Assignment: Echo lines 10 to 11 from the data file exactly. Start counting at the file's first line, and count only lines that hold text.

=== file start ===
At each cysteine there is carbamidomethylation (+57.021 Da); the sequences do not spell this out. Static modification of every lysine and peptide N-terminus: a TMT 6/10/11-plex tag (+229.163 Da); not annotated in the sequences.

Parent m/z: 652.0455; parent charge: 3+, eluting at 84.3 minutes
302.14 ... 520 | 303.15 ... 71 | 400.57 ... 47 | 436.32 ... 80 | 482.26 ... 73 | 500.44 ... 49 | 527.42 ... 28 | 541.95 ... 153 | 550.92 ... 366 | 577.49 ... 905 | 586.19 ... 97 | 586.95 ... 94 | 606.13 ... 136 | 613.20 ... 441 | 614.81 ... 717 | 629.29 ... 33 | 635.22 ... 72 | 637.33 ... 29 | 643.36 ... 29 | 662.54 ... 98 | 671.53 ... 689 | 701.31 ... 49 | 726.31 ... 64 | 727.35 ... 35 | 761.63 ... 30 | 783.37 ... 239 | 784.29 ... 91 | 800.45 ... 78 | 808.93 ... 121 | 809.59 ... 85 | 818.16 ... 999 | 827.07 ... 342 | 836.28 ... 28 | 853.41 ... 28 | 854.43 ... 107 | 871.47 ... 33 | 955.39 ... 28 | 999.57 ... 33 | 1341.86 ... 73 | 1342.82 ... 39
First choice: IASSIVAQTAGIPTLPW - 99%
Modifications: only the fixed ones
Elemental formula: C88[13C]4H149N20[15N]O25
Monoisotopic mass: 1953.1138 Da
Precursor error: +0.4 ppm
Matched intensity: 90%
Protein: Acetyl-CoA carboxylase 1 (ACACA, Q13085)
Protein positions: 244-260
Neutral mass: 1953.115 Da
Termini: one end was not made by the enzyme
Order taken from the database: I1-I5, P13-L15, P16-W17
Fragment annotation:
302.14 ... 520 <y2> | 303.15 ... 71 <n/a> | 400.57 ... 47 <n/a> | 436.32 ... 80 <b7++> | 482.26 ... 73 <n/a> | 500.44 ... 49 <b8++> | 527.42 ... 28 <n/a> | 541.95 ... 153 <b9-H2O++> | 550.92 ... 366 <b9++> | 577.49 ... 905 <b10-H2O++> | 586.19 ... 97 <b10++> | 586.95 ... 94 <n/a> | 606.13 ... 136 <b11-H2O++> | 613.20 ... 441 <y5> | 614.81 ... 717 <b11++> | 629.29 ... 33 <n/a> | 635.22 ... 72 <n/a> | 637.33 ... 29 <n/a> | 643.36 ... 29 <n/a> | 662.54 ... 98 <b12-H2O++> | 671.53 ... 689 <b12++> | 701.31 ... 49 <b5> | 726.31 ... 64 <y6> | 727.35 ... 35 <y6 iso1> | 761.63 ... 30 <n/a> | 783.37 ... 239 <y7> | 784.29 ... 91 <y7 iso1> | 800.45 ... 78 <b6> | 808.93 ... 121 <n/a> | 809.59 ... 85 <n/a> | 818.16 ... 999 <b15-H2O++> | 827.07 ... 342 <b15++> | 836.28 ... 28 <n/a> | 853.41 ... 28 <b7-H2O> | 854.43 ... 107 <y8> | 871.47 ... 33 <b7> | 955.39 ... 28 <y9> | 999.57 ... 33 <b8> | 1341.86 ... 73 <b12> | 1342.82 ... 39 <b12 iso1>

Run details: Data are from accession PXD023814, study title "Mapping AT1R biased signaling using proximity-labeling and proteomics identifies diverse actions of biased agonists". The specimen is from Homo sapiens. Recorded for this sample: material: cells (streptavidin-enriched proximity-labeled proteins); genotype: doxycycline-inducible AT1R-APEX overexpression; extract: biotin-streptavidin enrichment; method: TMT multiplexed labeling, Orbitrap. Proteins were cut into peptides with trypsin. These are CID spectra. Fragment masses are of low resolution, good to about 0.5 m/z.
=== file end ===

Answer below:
Protein: Acetyl-CoA carboxylase 1 (ACACA, Q13085)
Protein positions: 244-260